In case you haven’t heard, Superdrug recently announced they would be piloting an aesthetics clinic in a London store. This news has caused mixed feelings in the world of aesthetics and amongst my colleagues. As I’ve been pondering the subject myself, I thought it would make an interesting topic for this month’s blog. High street treatments – yes or no?
Last week I was at the regional British Association of Cosmetic Nurses meeting in Birmingham and the topic arose – “Superdrug doing aesthetic treatments, what does everyone think?”. The opinion on our table was mainly negative, but I disagreed with most of my colleagues.
Superdrug is a high street brand name and though it may not hold the power of Boots it probably comes a close second. As such, it makes the most sense for them to want to protect their brand and provide an exemplary service (rather than become a Daily Mail story falling at the first hurdle).
I have a bit of experience with the company, because I worked for Superdrug as a Saturday girl from the age of 16 to 18. They paid us well and we were limited to five hour shifts. I also worked for Boots as a nurse in my early 30s and learnt a lot from them. In order to protect their brand, Boots made certain we had the best and most regular training. As a little insight into what that means: I worked with Class 4 lasers and Boots had us trained and educated on two-week-long residential courses ending in stringent exams that we had to pass. We were lucky enough to have the most incredible professor of Laser and Light Based Therapies.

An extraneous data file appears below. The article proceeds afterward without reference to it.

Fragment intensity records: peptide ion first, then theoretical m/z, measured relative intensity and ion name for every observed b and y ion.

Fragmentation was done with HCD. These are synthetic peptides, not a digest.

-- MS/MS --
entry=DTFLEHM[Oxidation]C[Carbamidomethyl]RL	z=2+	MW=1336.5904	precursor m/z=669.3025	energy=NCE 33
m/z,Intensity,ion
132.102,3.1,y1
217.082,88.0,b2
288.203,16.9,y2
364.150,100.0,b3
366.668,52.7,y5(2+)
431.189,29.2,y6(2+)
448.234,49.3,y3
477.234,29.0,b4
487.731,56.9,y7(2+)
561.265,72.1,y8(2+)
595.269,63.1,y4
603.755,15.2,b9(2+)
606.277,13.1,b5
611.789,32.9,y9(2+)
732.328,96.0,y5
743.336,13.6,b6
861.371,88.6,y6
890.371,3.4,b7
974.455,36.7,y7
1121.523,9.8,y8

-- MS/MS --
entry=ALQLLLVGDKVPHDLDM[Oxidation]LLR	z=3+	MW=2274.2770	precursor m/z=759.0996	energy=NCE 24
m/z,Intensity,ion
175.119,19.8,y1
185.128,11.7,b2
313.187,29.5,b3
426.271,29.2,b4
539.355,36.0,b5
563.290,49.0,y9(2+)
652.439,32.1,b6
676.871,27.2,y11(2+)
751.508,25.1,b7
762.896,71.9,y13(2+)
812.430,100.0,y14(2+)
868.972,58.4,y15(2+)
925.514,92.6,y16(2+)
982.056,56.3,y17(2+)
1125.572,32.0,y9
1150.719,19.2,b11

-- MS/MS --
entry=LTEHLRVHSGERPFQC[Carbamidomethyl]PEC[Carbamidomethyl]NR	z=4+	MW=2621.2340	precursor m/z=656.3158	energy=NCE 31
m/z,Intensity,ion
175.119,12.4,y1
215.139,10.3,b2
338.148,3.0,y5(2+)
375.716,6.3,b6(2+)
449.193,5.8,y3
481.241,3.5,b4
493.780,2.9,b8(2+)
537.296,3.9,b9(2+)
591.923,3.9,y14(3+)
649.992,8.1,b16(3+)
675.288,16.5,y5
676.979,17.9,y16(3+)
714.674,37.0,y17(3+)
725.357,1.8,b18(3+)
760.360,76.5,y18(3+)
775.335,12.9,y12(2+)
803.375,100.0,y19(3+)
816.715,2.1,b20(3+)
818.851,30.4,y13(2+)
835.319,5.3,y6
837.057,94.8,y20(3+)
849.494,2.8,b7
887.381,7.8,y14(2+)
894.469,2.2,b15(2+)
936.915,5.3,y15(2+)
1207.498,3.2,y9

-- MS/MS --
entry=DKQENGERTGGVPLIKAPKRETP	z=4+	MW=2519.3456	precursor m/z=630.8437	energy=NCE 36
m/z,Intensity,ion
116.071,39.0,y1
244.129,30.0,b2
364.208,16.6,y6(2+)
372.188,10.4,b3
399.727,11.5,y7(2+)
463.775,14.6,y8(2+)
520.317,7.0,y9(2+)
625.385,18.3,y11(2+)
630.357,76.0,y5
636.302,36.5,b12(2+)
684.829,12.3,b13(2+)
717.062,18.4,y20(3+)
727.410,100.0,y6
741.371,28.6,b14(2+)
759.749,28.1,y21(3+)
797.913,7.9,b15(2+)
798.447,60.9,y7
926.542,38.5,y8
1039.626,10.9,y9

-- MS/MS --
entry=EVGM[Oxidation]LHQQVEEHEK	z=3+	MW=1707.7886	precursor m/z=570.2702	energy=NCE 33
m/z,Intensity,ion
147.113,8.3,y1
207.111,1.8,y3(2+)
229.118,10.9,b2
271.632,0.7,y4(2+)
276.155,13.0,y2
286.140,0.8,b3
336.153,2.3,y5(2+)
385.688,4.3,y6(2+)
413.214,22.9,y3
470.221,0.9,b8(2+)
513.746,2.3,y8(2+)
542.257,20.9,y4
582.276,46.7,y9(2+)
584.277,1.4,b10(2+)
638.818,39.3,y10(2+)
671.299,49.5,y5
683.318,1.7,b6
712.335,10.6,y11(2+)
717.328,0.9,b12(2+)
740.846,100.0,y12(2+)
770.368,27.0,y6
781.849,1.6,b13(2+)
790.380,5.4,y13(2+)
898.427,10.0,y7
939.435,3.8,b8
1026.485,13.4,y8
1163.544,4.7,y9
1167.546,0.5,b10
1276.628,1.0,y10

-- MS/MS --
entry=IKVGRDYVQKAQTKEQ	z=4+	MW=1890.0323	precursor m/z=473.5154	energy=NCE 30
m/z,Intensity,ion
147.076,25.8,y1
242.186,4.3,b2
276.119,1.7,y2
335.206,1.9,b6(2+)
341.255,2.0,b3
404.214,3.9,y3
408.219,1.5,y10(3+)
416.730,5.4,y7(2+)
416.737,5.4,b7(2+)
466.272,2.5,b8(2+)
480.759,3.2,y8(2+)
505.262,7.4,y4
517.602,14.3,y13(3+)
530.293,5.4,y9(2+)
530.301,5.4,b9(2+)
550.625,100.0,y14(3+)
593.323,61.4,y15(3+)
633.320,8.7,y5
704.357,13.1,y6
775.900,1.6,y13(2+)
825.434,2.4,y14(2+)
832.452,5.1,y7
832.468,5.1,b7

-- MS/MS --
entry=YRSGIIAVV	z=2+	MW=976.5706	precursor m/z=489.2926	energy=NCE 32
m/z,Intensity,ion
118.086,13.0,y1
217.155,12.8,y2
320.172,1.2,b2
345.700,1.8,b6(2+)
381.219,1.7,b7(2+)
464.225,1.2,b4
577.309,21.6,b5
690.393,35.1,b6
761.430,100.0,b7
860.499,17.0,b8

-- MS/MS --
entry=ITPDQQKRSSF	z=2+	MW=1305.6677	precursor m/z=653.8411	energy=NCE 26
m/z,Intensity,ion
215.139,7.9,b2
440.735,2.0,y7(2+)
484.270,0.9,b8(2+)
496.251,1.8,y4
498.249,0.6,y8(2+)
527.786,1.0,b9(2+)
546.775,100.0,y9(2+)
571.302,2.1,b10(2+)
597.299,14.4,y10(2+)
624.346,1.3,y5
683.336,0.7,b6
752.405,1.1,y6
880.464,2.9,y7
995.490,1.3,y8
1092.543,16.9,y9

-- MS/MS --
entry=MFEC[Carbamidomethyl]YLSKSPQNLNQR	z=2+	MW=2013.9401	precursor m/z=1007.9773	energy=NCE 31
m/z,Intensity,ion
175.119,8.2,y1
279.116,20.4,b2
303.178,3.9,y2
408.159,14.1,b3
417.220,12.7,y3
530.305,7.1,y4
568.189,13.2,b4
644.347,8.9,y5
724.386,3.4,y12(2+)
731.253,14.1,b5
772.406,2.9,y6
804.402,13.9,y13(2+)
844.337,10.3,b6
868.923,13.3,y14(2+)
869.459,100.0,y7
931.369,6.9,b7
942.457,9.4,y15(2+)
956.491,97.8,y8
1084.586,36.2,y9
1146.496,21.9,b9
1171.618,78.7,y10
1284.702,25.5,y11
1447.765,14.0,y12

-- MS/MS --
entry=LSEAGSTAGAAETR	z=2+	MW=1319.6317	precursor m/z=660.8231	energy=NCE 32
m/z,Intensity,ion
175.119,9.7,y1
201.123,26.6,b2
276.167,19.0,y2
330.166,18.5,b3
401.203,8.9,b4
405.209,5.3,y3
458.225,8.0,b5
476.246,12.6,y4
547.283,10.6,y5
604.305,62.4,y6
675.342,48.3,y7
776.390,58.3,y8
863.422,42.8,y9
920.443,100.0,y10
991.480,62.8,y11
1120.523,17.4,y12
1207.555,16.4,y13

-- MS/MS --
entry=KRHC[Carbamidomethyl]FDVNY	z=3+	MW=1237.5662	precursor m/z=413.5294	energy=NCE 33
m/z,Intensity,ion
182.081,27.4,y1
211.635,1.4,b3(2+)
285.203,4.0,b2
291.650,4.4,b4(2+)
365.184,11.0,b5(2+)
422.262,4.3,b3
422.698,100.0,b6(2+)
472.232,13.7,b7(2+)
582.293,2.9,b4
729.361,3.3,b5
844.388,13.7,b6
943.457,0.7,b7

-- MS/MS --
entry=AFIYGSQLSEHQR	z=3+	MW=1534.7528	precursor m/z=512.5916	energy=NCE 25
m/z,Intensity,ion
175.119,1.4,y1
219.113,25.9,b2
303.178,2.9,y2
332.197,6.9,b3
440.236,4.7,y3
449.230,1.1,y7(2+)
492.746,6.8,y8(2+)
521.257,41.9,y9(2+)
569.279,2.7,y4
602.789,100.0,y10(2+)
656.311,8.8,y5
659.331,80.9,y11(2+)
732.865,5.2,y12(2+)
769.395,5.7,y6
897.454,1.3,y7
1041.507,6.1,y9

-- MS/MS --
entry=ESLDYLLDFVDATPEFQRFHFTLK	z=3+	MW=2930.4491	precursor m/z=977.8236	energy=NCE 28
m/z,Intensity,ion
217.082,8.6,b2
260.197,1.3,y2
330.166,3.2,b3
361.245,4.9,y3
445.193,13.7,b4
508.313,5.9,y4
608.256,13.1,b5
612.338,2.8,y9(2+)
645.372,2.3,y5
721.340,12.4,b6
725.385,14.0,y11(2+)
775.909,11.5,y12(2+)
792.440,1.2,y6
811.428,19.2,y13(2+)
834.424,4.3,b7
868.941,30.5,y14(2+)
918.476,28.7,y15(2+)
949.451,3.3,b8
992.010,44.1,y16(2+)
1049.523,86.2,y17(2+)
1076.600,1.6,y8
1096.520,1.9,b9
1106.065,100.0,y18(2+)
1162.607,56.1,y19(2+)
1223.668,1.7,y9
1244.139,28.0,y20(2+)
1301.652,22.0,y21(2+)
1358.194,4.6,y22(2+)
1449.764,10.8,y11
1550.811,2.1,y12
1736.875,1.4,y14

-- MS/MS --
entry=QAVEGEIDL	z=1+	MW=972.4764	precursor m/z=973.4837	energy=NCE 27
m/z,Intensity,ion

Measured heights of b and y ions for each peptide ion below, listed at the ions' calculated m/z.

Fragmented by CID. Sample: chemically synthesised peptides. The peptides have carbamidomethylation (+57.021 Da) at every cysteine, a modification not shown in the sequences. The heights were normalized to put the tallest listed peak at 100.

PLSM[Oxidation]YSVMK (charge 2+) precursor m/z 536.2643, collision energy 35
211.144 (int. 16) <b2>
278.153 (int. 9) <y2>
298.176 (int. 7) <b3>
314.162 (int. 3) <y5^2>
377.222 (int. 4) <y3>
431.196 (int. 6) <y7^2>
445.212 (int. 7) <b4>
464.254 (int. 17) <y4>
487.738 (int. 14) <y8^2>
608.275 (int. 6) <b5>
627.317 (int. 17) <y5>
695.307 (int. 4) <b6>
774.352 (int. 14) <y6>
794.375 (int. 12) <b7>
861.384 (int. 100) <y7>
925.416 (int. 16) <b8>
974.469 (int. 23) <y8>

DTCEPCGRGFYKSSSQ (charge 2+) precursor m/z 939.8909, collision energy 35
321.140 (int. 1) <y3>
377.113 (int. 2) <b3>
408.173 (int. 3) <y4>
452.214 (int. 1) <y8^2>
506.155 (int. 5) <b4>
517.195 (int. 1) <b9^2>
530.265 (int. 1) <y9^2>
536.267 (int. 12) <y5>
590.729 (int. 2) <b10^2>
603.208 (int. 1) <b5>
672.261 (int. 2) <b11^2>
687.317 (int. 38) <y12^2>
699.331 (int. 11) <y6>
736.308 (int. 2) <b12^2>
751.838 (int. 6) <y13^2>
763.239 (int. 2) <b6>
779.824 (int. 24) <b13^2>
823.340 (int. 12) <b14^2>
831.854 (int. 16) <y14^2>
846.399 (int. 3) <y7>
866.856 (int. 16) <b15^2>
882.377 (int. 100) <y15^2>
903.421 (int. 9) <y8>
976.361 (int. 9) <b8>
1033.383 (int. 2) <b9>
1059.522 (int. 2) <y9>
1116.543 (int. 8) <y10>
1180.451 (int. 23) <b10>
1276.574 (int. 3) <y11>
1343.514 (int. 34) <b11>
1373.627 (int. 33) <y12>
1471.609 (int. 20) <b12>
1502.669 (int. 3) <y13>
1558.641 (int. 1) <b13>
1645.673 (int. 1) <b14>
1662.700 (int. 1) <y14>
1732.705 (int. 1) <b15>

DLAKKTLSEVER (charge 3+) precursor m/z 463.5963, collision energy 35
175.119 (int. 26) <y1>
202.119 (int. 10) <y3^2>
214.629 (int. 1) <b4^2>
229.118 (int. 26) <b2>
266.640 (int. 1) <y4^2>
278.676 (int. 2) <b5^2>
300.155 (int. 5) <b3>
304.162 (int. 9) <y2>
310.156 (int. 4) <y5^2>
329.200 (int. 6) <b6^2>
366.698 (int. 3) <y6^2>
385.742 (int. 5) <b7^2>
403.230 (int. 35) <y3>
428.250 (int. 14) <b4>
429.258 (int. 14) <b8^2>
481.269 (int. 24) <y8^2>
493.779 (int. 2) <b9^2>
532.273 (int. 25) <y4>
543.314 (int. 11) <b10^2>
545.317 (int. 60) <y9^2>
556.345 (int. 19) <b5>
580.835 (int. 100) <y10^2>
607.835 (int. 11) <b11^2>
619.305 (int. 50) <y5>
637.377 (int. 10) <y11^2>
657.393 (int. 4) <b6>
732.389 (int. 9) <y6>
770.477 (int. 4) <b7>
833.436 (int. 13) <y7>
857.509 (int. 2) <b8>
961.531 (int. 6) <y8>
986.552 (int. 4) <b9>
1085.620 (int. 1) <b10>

Boots taught me how important team work is and how any individual in our team could ruin the experience for any patient. They did everything in their retail based power to ensure we didn’t damage their reputation. Incidentally, they couldn’t make their services work and despite individual branches running successfully (as ours in Shrewsbury was) they took the decision to close Boots Healthcare Services after three years.
A professional service
Superdrug will have to deliver the goods, just like any other reputable practitioner – be that a sole practitioner like myself or the large national clinic chains. Their nurses will have to be contactable out of normal clinic hours to deal with any post-treatment problems. They obviously won’t want to be accused of lack of professionalism or negligence by not providing a quality service. The treatment will only be as good as their staff and a one-day basic course in botox and fillers does not make a safe practitioner. Training and learning is ongoing, expensive but essential.
The future of aesthetics
I am sure Superdrug realise that aesthetics is not an easy business to be in. Constant reinvestment will be mandatory if they are to succeed. I wish them well! To be honest, I take far more issue with irresponsible companies providing basic training for non-healthcare trained staff in Botox and fillers than I do with a household brand name setting up.
Meanwhile, I watched the first of three episodes of “Sex, Knives and Liposuction” recently and I definitely would recommend it. Cherry Healey presents this investigate series about cosmetic and aesthetic treatments and what drives people to end up having them. The first episode shocked and saddened me… I shall watch the next two and babble on about it next month I’m sure.
Thanks for reading!